“Challenging the accepted way of thinking should not be approached with scornful or condescending disdain, but with a desire to engage and challenge the dissenting opinion.”
Earlier this month, Michelle Sheng of the Michigan Daily published a cartoon that depicts a member of the Michigan Review staff tabling for the upcoming February 23rd debate between writer and feminist advocate Julie Bindel and journalist/self-proclaimed anti-feminist, Milo Yiannopoulos. In this cartoon, the individual who is tabling for the event is labeled as a “meninist busker”, who holds “repugnant and backwards social views”. It can be assumed that these labels are directly linked to one of the event’s headliners: Milo Yiannopoulos. This depiction takes a critical misstep, however, by attributing the perceived opinions of anti-feminists to members of the Michigan Review staff.
Facilitating the free expression of opinion through open debate is hardly an endorsement of one speaker’s words.
Facilitating the free expression of opinion through open debate is hardly an endorsement of one speaker’s words. Even if there is validity in Sheng’s generalizations, it cannot be construed as representative of the thoughts and opinions of an individual supporting the event. After all, the debate is between two individuals and Sheng’s one sided cartoon only acknowledges one of those voices.
Aside from this misattribution, Sheng’s disparaging response to someone with differing views aims to belittle the individual, thus avoiding engagement with their beliefs. This tactic of demonizing those with dissenting thoughts and opinions is often used to avoid engagement with the ideas themselves.
This knee-jerk, derisive response towards the facilitation and expression of differing perspectives is not an uncommon occurrence in places where one would assume open discourse would be encouraged. Late last year, Yale’s Intercultural Affairs Committee sent out an email to students, advising them to not wear insensitive or offensive Halloween costumes. Faculty member, Erika Christakis, sent out an email to members of the student body challenging this statement by the school, calling into question whether students should be prevented from expressing themselves—even if the costumes could be seen as offensive or unsettling. As a result of voicing a dissenting opinion, Christakis was met with an onslaught of insults, epithets, and calls for her to resign from her position as associate master of Yale’s Silliman College.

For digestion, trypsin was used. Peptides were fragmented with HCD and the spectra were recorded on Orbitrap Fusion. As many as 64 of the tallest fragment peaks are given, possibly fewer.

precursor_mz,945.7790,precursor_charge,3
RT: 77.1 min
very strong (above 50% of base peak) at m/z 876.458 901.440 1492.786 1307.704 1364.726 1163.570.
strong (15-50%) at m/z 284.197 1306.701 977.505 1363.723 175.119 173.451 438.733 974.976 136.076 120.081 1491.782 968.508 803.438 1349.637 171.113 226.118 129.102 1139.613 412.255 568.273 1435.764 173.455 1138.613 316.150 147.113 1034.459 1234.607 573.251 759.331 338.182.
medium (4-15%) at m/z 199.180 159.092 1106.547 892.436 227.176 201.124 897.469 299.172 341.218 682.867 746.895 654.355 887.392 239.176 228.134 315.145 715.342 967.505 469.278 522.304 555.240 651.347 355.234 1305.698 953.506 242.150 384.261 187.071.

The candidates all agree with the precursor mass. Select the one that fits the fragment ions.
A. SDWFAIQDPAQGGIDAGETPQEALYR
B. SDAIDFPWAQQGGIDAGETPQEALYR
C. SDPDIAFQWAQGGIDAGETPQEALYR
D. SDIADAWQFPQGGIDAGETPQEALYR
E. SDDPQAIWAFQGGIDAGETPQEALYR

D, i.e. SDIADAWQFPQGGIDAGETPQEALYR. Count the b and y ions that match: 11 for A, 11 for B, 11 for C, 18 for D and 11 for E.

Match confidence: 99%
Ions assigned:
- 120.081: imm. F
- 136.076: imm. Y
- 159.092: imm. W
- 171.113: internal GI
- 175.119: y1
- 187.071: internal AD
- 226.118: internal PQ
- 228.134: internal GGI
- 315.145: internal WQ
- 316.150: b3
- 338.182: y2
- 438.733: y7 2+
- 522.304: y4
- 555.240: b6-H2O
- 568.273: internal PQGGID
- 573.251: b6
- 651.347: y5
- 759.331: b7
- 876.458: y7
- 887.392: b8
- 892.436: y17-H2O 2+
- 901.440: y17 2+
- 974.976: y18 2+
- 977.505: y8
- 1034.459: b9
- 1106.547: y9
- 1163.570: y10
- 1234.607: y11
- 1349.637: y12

Similar backlash occurs every year as schools and student organizations invite individuals to speak to the student body. In 2014, after Rutgers invited former Secretary of State and National Security Advisor, Condoleezza Rice, to speak at their commencement ceremony, the university was decried by the student body for inviting a supposed “war criminal” who was unfit to address the graduating class. Unable to overcome their ideological drive to vilify Rice, students espousing these views in protest prevented Rice from speaking, and missed out on the opportunity to engage with the wisdom and unique perspectives of the first female African-American Secretary of State. More recently, Williams College student, Zachary Wood has been slandered with racial epithets such as ‘Uncle Tom’ and accused of being sexist and promoting violent ideologies for his work in inviting controversial speakers to campus. Recent invitees include anti-feminist Suzanne Venker and writer John Derbyshire. Wood invites these individuals to speak at Williams College through his group, Uncomfortable Learning, as a means of challenging the commonly held beliefs of students and faculty, and to allow students to confront these controversial speakers on their thoughts by engaging in constructive discourse. This is an admirable model of engagement with diverse ideas that should be encouraged and it is deplorable that Wood is being attacked for promoting free expression and open and engaged discourse.
Challenging accepted ways of thinking should not be approached with scornful or condescending disdain, but with a desire to engage and challenge the dissenting opinion. It is with this engagement that one can hope to gain new insights on their own position and views, or potentially alter their worldly perspectives. If all opinions that prompted disagreement invoked derision toward the individual that expressed the idea, rather than the idea itself, then little progress would be made on any issue. A culture of negativity would develop in place of a free and open marketplace of ideas and individual expression would be stifled. Instead, let’s encourage diverse opinions to be heard, challenged and engaged with. Ideas that prompt aversion facilitate discussion of thoughts and ideas that offer alternate viewpoints. Only then can we hope to broaden our perspectives and nuance our understanding of the world around us.